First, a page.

Fair Haven Church

One Church Family. Where you live.

2900 Baldwin Street
Hudsonville, MI 49426
Sundays 9am & 10:45am

Creative Creation

August 27, 2018


A few weekends ago, I was invited to the opening of a new building at Michigan State University known as the Facility for Rare Isotope Beams or “FRIB”. If you’re like me, you have absolutely no idea what any of those words mean and you now have a small bit of smoke emitting from your ears. Here’s my best attempt at an explanation: In this building they take a beam of atoms (whatever that is) which they first run through certain gases to remove the electrons, leaving only the protons and neutrons. After this, the beam is sped up using high powered magnets until it reaches over half the speed of light (over 335, 308, 315 mph). Then the beam smashes into a target (usually carbon) which breaks off some of the protons and neutrons leaving them with a new combination of protons and neutrons, known as an isotope, to be studied. If all of that was not mind-bending enough, this whole thing is done at a temperature of around 2 degrees Kelvin (approximately -456.07 degrees Fahrenheit).

If you’re confused, so am I. In short, once they complete this machine, they will be able to create new isotopes, that have never before been found or made on Earth. Which is insane! Essentially, this group of highly intelligent people has been working together for about 25 years to create something absolutely new and they have no idea what it could lead to.

All of this got me thinking about creation. The people in this facility are literally going to create something that no one has ever seen before. They are building off of thousands of years of study and research and experimentation to create something absolutely new, which will lead to a new discovery, which will lead to a new breakthrough requiring new machines and new buildings to make more discoveries and on and on it goes. Creation is still happening! Sometimes I forget that. I forget there are new things popping up all around me all the time. Sure, creation was started a long time ago but that doesn’t mean it is over. New things grow out of the ground every Spring. When I try something new, brand new neurons are formed in my brain through a process called neurogenesis. Even the universe we live in is continually expanding creating new stars and galaxies and planets all the time.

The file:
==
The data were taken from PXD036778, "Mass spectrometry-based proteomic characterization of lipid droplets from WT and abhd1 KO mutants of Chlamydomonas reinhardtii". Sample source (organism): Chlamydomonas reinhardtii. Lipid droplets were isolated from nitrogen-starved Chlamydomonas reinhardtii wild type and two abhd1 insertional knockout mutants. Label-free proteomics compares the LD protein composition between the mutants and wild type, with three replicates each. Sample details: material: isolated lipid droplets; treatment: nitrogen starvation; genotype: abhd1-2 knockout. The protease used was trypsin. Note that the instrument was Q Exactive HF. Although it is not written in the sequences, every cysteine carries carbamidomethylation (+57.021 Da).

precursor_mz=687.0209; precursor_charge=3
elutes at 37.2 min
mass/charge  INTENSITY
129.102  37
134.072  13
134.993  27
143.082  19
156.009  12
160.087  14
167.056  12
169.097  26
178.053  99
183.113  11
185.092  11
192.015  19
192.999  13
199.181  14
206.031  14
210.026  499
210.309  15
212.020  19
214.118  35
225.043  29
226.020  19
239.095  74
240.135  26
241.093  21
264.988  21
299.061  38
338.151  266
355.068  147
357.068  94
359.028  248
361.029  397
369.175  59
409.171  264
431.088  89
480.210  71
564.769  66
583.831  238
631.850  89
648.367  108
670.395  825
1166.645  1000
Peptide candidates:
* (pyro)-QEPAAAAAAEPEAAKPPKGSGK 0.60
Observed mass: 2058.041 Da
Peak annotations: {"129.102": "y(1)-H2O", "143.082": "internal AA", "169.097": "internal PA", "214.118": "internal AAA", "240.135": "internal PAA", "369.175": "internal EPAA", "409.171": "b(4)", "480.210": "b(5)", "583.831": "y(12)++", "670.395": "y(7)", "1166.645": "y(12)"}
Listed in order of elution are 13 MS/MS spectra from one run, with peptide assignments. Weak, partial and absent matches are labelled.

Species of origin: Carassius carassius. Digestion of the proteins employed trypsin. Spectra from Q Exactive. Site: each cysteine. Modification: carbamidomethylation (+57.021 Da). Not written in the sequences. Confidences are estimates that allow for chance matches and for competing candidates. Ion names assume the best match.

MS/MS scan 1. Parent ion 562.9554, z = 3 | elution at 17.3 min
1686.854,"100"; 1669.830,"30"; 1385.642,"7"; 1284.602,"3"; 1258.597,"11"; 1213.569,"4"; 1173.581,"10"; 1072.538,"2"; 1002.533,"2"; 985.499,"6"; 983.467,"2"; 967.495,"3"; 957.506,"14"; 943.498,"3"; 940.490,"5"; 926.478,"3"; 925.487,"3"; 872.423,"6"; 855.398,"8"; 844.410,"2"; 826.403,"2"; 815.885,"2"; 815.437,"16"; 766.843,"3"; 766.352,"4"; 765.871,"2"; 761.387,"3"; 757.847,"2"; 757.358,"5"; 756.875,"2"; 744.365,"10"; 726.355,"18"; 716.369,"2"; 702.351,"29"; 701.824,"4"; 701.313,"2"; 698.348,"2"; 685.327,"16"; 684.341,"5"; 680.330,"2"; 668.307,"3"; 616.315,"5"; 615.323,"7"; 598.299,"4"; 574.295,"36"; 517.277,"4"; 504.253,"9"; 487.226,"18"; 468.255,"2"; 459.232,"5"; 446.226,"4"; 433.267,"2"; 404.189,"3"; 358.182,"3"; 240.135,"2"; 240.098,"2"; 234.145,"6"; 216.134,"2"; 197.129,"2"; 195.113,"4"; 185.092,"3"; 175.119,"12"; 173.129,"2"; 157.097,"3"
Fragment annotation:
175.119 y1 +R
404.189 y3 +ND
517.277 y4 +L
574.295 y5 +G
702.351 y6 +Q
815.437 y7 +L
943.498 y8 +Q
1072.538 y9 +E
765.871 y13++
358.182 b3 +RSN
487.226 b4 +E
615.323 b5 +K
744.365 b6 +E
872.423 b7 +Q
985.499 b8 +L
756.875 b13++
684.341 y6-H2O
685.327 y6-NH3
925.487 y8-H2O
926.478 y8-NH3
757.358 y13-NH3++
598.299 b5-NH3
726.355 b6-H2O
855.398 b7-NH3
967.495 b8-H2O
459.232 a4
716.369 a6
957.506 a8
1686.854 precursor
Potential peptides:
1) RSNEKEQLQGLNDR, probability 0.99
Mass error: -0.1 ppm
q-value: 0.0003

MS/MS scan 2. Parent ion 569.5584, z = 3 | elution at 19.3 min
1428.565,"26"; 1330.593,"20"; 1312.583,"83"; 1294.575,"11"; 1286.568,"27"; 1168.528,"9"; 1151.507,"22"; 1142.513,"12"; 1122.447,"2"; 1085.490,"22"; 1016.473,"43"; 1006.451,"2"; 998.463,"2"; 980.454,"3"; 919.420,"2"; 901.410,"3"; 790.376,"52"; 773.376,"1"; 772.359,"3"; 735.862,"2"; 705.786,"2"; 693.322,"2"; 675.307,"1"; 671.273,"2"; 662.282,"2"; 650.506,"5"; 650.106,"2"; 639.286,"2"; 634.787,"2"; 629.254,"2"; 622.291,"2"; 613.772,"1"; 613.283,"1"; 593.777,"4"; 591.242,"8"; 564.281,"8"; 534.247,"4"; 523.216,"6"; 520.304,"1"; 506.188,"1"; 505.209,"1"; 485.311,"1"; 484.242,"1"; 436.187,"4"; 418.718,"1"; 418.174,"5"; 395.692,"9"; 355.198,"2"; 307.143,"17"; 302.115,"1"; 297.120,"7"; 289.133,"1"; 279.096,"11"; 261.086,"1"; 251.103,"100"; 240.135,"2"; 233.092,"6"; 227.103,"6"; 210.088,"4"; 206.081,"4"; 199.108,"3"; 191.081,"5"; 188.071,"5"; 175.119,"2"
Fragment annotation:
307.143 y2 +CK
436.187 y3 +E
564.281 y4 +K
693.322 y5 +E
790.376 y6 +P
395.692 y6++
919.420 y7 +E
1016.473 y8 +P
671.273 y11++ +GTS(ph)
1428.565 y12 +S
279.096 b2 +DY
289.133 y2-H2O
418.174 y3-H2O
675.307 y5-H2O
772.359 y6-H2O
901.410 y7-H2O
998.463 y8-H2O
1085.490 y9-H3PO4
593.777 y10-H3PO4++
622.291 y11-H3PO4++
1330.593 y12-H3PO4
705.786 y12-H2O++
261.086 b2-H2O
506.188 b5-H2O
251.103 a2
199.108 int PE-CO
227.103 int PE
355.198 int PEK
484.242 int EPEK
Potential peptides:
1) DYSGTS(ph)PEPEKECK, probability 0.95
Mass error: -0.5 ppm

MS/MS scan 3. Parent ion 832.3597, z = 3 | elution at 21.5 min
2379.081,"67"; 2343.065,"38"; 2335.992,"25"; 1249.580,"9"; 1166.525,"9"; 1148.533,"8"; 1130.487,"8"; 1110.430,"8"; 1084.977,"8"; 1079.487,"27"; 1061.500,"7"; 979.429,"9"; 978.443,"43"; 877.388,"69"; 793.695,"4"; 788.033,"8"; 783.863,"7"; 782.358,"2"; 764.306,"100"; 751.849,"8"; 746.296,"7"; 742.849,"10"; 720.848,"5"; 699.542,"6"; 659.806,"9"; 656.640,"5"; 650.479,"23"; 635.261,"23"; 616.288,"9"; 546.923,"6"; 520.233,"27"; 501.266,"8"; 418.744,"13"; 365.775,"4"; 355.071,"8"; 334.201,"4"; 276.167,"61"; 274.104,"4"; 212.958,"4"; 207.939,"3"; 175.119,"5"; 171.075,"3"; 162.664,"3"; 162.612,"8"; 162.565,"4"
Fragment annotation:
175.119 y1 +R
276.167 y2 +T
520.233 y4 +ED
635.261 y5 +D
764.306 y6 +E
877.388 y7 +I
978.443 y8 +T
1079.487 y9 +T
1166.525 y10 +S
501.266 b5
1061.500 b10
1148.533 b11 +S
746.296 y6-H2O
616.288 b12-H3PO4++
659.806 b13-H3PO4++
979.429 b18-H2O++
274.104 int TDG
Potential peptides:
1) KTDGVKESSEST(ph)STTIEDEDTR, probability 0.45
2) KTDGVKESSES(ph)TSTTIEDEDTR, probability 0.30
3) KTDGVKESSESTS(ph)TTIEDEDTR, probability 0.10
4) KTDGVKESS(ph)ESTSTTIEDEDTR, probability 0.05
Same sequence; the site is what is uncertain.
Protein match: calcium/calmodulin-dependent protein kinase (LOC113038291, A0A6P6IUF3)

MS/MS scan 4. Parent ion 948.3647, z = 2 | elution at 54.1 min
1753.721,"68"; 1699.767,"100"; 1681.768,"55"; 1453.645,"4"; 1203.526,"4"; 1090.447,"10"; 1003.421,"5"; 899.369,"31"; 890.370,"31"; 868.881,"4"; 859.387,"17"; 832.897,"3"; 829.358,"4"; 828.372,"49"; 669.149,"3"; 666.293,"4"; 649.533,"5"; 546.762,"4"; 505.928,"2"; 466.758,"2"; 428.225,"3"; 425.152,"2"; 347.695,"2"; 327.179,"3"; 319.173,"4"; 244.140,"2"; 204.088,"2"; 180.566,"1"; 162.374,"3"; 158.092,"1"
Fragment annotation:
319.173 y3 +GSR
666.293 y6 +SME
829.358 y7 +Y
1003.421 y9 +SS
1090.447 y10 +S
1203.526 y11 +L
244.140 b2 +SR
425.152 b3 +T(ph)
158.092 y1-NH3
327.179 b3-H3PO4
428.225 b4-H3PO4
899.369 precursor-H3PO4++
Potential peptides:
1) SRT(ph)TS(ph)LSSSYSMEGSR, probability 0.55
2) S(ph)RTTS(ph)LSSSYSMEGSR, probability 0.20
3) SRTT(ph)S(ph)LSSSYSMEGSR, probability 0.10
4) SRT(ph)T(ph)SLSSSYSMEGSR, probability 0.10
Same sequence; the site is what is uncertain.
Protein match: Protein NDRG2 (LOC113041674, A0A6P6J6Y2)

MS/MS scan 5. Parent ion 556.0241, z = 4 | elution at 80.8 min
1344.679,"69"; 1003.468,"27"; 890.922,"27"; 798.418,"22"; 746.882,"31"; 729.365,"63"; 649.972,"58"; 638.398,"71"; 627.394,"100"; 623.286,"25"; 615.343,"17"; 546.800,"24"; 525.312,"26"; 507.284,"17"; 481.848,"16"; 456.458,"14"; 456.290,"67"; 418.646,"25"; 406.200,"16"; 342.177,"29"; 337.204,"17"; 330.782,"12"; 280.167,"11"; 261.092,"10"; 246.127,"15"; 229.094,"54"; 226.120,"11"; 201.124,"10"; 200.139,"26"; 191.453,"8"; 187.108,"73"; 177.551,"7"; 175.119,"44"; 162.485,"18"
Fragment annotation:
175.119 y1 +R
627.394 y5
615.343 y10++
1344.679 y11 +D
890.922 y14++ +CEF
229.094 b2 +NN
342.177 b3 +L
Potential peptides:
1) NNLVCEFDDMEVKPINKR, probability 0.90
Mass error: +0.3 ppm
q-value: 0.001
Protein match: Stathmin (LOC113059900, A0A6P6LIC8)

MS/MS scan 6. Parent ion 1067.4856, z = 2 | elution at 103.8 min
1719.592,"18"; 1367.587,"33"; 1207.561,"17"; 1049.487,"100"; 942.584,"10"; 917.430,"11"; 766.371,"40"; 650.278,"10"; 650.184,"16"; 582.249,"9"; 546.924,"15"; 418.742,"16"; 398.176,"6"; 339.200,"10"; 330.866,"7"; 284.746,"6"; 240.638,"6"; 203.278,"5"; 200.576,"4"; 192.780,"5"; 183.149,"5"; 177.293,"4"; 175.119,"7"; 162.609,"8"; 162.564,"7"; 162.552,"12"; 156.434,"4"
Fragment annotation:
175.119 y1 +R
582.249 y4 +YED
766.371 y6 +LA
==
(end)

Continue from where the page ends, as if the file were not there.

We are living in the midst of an infinitely creative and growing reality. The question is: will we go with it? Will we participate in the creativity of the world or will we hold back and try to keep things as they are? Often our first instinct, when the world around us begins to change, is to try to halt the process and either prevent it or worse yet, try to reverse time and make things go back to the way they used to be. The invitation of the universe and of the Bible is to witness and participate in change and growth.

Behold, I am doing a new thing; now it springs forth, do you not perceive it? I will make a way in the wilderness and rivers in the desert. – Isaiah 43:19

Neither is new wine put into old wineskins. If it is, the skins burst and the wine is spilled and the skins are destroyed. But new wine is put into fresh wineskins, and so both are preserved. – Matthew 9:17

And he who was seated on the throne said, “Behold, I am making all things new.”  – Revelation 21:5a

God is doing a work in this world, in this country, and in each of us to make it all what it was always intended to be. That does not mean we have to rush the process along. It took hundreds of people almost 25 years to make the “FRIB” a reality. Sometimes change happens slowly, but all the same, the Kingdom is being brought back into reality. Instead of digging in our heels and hoping things go back to the way they were, let’s be a people who hold out open hands and ask, “How can I help?”

I have no knowledge of where the universe story might be fully or finally heading, but I can see what it has already revealed with great clarity—that knowledge builds on itself, is cumulative, and is always moving outward toward ever-greater discovery.  – Richard Rohr